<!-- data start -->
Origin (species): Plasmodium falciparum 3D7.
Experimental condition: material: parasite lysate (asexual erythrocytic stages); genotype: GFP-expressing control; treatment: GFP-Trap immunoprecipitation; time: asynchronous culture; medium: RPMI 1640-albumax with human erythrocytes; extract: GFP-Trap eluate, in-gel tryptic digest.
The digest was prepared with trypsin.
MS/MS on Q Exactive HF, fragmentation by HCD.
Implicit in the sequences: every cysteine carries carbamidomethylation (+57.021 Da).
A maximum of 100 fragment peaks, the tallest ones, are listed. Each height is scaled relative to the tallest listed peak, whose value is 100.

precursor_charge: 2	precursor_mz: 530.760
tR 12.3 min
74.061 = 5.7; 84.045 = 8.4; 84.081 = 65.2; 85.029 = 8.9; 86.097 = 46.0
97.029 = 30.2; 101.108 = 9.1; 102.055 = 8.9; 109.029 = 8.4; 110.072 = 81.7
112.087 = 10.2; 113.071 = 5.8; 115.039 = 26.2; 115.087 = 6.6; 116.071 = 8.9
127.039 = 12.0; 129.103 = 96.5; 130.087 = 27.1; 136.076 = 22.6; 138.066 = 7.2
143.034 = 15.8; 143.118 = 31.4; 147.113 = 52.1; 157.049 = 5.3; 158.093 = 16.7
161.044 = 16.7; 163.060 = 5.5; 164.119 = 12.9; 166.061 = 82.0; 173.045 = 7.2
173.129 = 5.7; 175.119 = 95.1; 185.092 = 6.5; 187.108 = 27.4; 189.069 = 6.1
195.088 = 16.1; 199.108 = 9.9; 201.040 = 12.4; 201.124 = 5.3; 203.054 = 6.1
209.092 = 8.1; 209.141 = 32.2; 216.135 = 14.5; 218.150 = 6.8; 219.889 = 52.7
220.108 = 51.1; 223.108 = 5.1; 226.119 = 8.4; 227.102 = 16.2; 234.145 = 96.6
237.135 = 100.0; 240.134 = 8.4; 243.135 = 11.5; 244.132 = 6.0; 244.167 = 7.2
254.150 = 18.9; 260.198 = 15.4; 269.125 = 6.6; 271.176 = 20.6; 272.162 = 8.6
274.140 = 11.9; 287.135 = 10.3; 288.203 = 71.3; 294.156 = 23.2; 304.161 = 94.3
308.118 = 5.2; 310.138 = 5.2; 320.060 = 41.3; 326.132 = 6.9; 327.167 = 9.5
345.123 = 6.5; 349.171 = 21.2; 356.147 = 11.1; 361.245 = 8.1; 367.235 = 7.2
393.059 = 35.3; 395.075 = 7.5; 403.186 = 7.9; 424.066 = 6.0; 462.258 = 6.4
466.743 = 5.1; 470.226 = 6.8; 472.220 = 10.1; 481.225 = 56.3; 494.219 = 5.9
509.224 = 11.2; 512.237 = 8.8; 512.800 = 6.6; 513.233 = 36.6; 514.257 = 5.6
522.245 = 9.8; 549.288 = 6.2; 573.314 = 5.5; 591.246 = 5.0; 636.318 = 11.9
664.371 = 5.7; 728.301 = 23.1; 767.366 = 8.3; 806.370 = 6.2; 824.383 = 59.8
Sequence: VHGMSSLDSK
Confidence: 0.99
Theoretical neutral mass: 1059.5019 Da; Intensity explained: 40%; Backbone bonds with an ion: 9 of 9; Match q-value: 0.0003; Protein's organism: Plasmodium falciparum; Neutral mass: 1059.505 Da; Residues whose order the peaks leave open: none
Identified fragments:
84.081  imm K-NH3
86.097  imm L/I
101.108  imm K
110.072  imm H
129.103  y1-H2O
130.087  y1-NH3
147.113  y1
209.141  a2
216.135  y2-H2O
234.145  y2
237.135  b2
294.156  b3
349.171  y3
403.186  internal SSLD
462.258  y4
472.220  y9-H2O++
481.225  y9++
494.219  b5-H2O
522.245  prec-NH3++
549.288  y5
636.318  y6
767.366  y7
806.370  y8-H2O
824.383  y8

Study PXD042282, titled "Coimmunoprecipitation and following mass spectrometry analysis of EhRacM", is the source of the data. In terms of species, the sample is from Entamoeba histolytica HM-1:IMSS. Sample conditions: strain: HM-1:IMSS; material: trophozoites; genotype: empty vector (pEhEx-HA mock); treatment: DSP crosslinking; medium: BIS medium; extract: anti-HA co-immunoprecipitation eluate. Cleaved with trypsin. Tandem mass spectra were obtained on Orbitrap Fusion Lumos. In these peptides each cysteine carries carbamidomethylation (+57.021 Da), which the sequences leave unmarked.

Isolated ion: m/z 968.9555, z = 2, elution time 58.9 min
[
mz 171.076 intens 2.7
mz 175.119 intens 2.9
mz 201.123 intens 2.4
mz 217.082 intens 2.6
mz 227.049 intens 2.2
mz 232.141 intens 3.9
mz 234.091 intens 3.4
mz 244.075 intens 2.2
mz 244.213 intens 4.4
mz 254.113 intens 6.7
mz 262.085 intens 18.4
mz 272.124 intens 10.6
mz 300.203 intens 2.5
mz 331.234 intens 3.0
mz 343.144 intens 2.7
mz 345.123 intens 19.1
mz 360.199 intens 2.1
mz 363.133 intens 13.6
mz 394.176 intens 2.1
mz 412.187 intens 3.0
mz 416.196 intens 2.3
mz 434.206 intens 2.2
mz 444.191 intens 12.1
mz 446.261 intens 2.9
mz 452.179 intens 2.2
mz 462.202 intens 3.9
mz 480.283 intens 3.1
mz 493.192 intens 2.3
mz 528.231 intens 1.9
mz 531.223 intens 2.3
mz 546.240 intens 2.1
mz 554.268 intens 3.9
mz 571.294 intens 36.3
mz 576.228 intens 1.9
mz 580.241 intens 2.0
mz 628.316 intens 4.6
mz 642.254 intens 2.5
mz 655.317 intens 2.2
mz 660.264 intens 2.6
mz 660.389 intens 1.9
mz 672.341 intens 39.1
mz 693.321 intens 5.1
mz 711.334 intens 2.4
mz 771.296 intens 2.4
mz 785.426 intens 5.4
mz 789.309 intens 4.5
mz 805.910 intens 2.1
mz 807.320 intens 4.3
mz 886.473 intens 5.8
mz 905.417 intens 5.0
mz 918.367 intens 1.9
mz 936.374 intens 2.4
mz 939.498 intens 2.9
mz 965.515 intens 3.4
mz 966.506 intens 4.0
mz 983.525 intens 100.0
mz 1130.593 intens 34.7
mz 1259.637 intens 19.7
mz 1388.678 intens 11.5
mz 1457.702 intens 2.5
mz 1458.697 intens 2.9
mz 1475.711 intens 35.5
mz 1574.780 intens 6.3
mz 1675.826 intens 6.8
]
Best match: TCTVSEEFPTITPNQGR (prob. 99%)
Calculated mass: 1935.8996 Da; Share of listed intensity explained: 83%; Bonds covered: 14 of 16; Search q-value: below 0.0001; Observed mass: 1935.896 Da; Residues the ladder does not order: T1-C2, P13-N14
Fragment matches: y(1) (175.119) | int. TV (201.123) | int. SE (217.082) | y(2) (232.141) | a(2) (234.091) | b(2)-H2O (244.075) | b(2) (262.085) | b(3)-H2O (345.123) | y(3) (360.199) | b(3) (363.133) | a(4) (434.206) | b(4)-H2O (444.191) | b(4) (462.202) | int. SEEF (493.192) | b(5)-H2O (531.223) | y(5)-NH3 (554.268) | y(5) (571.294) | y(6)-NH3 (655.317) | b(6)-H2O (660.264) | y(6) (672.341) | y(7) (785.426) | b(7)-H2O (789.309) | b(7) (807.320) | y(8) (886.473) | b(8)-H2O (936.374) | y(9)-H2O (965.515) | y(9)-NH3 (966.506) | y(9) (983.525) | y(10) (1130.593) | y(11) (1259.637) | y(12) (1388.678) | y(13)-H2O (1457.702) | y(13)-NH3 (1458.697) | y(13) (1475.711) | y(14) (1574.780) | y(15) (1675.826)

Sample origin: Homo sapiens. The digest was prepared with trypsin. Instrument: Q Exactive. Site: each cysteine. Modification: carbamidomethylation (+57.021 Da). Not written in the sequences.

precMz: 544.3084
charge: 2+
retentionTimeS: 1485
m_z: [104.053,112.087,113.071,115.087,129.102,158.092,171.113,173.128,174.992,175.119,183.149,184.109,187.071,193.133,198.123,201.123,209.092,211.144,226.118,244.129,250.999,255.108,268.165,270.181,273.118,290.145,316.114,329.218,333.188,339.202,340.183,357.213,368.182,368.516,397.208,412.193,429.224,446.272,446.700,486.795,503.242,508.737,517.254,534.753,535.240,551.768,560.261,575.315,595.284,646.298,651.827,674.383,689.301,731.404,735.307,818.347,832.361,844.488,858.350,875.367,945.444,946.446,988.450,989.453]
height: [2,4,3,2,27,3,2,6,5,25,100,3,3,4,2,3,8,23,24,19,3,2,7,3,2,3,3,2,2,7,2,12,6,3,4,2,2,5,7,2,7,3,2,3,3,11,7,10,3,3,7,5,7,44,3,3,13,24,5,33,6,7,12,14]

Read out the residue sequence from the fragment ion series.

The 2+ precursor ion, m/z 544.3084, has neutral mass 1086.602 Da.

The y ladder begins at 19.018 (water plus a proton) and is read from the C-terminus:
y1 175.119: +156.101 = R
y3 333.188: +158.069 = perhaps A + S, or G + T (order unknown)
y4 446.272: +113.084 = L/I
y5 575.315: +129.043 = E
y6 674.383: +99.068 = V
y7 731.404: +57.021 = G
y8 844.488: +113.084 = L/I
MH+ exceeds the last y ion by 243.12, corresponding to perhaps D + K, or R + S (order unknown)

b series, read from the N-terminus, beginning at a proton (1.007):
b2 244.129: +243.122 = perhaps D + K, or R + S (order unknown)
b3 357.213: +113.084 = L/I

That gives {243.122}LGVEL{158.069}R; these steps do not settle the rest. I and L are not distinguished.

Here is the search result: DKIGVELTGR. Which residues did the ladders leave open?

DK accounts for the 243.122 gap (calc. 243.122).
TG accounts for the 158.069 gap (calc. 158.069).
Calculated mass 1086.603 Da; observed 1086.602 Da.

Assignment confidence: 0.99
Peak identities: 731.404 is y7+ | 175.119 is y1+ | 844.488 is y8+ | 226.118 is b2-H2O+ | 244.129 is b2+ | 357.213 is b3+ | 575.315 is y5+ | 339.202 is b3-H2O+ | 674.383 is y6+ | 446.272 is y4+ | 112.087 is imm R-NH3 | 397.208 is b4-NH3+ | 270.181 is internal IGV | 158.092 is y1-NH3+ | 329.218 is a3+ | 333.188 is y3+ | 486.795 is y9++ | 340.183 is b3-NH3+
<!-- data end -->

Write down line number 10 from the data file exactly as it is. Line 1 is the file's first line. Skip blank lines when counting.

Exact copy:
97.029 = 30.2; 101.108 = 9.1; 102.055 = 8.9; 109.029 = 8.4; 110.072 = 81.7